For months, the information has bounced back and forth.
Zika virus is coming! Zika virus is overrated. Zika virus is dangerous! We’re in Pennsylvania, relax.
On Monday, Zika had a big day, with news both nationally and in Pennsylvania.
On the national front, it wasn’t great.
Never miss a local story.
The Centers for Disease Control and Prevention in Atlanta reacted to recent news that the Zika virus, a tropical mosquito-borne disease that has been creating problems throughout South America and the Caribbean with its easy transmission in the hot, moist climates, and its profound effect on a very specific population. Zika is easily overcome, except when the person who contracts it is a pregnant woman. The disease is known to cause microcephaly, a birth defect affecting the development of a baby’s brain.
At the end of July, new cases were traced to Florida.
“New assessments of mosquito populations and test results this past weekend by Florida public health officials, as part of a community survey in the Miami neighborhood where several Zika infections were recently confirmed, have found persistent mosquito populations and additional Zika infections in the same area. This information suggests that there is a risk of continued active transmission of Zika virus in that area,” the CDC said in a statement.
Men and women traveling to the area are also being advised not to attempt to get pregnant for up to six months after showing symptoms of the disease, to use condoms or other barriers and to take additional precautions, and to get tested for the illness.
The news in Centre County is less about the bad news and more about solutions.
A Penn State researcher is working to see if American mosquitoes present the same danger as the two foreign breeds known to carry the virus.
According to a release from the university, the National Institutes of Health has given a grant to associate professor of entomology and disease epidemiology Jason Rasgon.
Rasgon has two years and $432,000 to look for answers. His project is one of just two such proposals the NIH is funding.
“Many of the mosquito vectors we are investigating are found in Pennsylvania,” Rasgon said. “Results from our research will allow the state to target their control efforts effectively, as different mosquito species have different biologies and must be controlled by different methods. For example, at the moment, Pennsylvania is worried about Aedes albopictusas, a potential Zika vector in some parts of the state. However, the distribution of albopictus is fairly restricted in Pennsylvania. If our research indicates that Culex (for example) is a potential vector, then Zika control efforts need to be dramatically expanded and different methods used.”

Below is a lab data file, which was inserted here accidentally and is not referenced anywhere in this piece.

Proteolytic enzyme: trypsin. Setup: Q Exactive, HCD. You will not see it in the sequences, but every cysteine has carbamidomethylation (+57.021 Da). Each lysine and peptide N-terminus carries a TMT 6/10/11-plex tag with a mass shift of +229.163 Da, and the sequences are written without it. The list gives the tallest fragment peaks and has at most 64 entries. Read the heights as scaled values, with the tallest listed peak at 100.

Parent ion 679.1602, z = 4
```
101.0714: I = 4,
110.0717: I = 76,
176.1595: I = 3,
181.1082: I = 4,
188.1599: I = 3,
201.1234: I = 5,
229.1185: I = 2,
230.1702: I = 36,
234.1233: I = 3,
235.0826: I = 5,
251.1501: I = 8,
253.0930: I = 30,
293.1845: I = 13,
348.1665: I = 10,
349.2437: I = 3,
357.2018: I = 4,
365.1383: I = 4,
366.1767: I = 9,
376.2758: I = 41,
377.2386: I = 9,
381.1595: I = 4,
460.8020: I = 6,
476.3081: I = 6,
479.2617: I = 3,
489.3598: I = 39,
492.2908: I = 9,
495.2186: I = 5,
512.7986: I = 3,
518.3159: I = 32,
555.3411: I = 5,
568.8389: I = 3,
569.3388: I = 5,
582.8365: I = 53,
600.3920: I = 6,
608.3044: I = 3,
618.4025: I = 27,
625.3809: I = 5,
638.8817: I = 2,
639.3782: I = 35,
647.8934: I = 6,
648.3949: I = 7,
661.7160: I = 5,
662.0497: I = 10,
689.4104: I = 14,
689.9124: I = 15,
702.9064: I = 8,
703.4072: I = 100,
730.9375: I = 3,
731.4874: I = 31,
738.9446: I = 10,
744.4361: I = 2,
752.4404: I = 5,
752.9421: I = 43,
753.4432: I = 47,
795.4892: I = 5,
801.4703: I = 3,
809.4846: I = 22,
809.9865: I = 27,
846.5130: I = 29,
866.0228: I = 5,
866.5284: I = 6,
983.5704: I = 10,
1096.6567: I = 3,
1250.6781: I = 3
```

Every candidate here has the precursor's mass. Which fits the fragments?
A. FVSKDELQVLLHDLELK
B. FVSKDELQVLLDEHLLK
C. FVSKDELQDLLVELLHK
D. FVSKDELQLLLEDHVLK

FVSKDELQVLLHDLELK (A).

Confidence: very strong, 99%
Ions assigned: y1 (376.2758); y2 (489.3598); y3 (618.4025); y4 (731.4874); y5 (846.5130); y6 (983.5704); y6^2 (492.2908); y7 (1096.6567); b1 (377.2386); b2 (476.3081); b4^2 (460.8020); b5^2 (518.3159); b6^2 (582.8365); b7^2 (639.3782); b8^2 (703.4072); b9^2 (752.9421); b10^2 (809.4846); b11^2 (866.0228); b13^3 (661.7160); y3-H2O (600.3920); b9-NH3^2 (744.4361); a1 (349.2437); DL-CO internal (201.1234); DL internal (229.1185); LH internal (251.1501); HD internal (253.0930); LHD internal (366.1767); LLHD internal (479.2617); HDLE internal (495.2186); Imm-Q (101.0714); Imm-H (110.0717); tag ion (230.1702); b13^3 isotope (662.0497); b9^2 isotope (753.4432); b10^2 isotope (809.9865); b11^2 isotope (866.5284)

Pennsylvania isn’t a stranger to mosquito-spread diseases. The state invests millions into fighting West Nile virus every year. In 2016, Centre County is one of the 25 counties that have had a positive West Nile test.
Albert Lavan, of Centre County’s West Nile virus program, said earlier this year that one unknown with the Zika virus is whether indigenous mosquitoes could become vectors.
But that doesn’t mean that Pennsylvanians need to be too concerned.
“Ultimately, the results of our research will make the people of Pennsylvania safer,” Rasgon said.
More Zika cases confirmed in Pa.
Authorities have confirmed 61 Zika cases in Pennsylvania since early this year, up from 51 as of last week, state health officials announced today.
The Allegheny County Health Department has reported seven cases, up from six a week ago.
All the Zika cases in Pennsylvania are linked to travel in outbreak-stricken areas abroad, according to the state. Health experts anticipated that the region’s case volumes could climb during the summer travel season.
Bites of certain mosquitoes can transmit the virus, which also may spread through sexual contact and blood transfusions. No Zika-infected mosquitoes have been reported in most of the continental United States, including Pennsylvania. Health authorities in Florida are investigating 14 cases that likely stemmed from mosquito bites in Miami.